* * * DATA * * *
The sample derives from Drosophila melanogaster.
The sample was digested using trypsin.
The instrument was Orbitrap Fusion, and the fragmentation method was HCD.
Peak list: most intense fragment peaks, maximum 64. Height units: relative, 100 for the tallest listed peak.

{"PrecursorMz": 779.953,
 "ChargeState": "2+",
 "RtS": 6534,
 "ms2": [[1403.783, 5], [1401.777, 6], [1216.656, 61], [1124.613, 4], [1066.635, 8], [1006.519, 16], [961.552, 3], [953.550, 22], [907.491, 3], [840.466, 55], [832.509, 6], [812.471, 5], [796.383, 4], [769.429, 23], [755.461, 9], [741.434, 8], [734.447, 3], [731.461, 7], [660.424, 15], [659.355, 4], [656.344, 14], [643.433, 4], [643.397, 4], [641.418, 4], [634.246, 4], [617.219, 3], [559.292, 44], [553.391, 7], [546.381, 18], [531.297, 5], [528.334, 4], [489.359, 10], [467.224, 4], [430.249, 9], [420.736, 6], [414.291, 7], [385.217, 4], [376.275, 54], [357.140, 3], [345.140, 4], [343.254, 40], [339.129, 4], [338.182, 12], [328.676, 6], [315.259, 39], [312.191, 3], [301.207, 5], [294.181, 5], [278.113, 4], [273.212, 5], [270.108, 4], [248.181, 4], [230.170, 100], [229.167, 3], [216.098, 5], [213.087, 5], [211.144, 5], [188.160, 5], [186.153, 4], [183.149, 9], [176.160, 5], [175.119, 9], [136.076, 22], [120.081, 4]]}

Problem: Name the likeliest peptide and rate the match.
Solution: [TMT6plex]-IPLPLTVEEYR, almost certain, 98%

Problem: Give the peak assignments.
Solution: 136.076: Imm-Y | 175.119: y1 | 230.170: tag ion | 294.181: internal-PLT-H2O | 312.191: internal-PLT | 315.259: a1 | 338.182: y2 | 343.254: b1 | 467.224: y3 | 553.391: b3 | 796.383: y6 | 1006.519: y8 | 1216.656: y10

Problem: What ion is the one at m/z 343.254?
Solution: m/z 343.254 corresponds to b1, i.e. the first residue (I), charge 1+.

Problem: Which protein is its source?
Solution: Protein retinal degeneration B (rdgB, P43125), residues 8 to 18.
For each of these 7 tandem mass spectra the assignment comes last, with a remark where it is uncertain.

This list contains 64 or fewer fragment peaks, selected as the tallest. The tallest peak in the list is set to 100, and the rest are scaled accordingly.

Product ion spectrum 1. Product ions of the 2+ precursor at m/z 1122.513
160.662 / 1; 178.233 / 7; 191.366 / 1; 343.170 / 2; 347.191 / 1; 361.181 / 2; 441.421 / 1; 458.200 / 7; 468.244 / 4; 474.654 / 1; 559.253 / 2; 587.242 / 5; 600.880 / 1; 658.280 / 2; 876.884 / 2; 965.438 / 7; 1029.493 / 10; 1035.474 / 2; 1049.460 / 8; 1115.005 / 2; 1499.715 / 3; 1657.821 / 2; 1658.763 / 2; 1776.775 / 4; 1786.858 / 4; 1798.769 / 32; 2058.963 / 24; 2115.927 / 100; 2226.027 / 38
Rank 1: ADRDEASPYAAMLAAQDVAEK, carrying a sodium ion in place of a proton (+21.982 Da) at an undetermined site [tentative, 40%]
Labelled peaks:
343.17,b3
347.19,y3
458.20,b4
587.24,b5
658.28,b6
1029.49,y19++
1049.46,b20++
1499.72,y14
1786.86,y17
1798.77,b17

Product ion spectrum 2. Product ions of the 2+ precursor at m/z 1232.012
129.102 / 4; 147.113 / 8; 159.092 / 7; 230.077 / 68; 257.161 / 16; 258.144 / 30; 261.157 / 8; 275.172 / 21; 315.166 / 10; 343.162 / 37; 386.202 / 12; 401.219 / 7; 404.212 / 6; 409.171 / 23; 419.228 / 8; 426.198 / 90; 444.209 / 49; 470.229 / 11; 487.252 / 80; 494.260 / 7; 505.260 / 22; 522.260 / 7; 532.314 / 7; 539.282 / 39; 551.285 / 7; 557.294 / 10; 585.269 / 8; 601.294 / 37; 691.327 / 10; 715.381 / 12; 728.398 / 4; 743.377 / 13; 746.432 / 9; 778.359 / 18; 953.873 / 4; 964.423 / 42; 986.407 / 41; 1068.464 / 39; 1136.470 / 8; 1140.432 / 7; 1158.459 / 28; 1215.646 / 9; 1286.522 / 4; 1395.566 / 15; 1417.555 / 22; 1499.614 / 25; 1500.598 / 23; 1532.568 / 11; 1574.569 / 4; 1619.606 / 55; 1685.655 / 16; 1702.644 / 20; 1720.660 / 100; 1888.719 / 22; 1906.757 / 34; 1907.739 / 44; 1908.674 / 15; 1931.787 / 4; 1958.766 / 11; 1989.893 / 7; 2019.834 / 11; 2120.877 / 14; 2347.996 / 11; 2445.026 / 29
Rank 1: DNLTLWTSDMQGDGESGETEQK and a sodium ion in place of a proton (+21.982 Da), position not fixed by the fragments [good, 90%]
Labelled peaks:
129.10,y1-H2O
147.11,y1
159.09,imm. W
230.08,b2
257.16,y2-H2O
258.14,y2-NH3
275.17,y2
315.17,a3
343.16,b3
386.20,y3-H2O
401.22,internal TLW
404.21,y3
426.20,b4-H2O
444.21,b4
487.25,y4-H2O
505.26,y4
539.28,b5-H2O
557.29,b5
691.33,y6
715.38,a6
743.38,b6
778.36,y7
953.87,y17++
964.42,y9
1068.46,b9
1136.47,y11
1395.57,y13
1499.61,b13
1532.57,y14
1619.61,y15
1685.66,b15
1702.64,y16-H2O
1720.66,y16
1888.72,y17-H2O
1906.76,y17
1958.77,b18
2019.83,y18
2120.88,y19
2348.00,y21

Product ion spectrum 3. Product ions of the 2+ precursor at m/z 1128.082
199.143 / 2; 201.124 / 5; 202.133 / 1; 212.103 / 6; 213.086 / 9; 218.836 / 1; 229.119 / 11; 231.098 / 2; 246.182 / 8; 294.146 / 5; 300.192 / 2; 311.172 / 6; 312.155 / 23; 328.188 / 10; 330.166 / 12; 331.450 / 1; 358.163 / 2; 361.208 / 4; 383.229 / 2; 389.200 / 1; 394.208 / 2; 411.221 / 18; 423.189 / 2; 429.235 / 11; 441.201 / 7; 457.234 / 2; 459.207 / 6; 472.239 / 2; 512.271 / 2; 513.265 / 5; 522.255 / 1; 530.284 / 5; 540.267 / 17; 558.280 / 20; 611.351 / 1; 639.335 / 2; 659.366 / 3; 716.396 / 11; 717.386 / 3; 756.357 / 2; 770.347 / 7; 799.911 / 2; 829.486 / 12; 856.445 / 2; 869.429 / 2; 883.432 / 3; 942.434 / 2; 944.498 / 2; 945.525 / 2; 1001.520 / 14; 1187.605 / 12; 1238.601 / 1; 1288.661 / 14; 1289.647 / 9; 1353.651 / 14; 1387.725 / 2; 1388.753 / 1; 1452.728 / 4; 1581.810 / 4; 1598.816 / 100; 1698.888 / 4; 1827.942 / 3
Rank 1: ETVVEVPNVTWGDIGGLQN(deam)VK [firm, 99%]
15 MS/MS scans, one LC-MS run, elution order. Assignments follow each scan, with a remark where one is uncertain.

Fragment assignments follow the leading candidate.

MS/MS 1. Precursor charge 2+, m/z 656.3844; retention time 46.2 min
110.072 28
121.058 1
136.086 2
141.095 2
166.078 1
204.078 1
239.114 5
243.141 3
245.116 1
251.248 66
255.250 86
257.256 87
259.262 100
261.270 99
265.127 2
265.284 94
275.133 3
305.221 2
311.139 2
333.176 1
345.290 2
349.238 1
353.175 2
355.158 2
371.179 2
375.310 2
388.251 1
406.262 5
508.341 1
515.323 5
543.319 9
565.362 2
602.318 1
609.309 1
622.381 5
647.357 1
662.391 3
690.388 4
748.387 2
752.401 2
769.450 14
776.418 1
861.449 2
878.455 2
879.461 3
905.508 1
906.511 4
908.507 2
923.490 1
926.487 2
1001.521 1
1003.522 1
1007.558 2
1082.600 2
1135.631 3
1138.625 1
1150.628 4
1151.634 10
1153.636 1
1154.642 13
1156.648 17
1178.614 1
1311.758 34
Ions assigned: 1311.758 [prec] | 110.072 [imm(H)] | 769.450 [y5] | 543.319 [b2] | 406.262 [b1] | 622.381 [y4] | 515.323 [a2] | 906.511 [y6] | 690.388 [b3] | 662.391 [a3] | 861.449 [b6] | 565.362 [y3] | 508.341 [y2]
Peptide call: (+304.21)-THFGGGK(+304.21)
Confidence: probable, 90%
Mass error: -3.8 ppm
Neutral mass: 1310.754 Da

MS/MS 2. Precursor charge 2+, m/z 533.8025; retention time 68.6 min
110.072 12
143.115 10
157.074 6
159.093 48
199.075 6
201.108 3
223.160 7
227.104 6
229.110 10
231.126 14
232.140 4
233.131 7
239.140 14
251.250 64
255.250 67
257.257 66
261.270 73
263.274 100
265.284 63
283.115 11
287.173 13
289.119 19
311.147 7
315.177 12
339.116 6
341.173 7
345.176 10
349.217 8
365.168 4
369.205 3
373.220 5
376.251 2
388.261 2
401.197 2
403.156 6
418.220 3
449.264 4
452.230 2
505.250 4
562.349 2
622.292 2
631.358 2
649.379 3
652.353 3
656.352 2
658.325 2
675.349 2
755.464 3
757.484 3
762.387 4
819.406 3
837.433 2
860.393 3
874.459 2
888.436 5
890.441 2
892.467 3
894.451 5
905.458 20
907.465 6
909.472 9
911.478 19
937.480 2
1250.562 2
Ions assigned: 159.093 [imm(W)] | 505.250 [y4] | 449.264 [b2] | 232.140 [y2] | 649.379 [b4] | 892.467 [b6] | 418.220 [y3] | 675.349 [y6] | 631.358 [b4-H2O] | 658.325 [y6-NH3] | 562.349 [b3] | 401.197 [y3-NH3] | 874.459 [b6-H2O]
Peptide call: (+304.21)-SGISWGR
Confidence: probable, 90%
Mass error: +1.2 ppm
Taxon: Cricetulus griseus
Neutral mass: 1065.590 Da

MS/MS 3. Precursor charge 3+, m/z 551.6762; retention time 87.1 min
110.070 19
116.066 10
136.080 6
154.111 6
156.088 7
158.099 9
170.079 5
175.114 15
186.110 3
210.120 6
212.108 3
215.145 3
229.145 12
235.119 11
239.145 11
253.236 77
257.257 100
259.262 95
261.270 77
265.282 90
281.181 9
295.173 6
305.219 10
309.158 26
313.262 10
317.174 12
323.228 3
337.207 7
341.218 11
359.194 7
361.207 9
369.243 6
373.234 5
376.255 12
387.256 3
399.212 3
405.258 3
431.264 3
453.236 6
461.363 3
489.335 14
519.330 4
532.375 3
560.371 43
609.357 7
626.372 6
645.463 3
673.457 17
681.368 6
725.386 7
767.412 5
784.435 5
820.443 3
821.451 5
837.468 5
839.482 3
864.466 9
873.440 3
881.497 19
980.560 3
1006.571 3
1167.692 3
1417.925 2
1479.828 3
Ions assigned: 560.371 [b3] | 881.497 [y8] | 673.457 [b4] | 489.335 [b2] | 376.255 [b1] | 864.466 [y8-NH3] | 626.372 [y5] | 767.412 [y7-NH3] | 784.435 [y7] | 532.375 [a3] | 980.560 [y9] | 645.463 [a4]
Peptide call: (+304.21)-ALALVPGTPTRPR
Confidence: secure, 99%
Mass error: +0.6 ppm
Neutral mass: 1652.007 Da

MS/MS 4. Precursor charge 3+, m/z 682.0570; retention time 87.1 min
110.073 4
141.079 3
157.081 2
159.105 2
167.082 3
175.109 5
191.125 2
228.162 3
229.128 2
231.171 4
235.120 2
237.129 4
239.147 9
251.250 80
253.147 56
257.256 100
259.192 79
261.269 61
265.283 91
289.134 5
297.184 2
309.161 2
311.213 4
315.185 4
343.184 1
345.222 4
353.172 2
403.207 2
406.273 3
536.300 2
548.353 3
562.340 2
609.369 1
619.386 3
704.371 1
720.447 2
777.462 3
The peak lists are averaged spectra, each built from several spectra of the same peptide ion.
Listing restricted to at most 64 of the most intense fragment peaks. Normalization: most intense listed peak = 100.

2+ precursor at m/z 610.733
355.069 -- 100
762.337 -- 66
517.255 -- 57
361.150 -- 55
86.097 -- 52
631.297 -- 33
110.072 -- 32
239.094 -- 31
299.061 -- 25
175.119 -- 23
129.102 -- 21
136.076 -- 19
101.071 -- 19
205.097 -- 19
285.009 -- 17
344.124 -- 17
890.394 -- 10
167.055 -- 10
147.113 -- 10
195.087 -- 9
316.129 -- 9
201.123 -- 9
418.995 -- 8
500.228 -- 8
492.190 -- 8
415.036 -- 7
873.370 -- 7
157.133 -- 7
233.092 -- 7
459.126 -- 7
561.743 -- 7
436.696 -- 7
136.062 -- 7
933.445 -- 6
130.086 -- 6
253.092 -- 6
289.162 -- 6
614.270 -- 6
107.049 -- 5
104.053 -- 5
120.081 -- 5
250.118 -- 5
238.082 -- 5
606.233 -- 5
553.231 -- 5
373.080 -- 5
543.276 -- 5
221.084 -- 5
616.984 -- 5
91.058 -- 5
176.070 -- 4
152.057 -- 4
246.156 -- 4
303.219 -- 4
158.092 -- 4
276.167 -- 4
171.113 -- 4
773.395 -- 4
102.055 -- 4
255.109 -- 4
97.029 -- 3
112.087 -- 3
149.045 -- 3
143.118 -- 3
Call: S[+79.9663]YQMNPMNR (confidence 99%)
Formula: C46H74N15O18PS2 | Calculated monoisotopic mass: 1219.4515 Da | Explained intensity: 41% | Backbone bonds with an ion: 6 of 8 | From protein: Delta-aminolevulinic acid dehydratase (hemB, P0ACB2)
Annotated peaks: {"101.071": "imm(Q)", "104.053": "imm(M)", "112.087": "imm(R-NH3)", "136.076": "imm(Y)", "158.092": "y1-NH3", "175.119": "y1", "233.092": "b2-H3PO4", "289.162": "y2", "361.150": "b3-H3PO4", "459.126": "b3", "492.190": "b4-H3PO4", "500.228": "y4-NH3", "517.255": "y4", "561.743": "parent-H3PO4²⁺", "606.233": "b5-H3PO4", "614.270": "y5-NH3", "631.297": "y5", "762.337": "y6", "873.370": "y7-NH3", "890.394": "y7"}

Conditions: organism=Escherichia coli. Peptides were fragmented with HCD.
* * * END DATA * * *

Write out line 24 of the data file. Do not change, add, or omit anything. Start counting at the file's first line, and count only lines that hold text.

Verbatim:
347.19,y3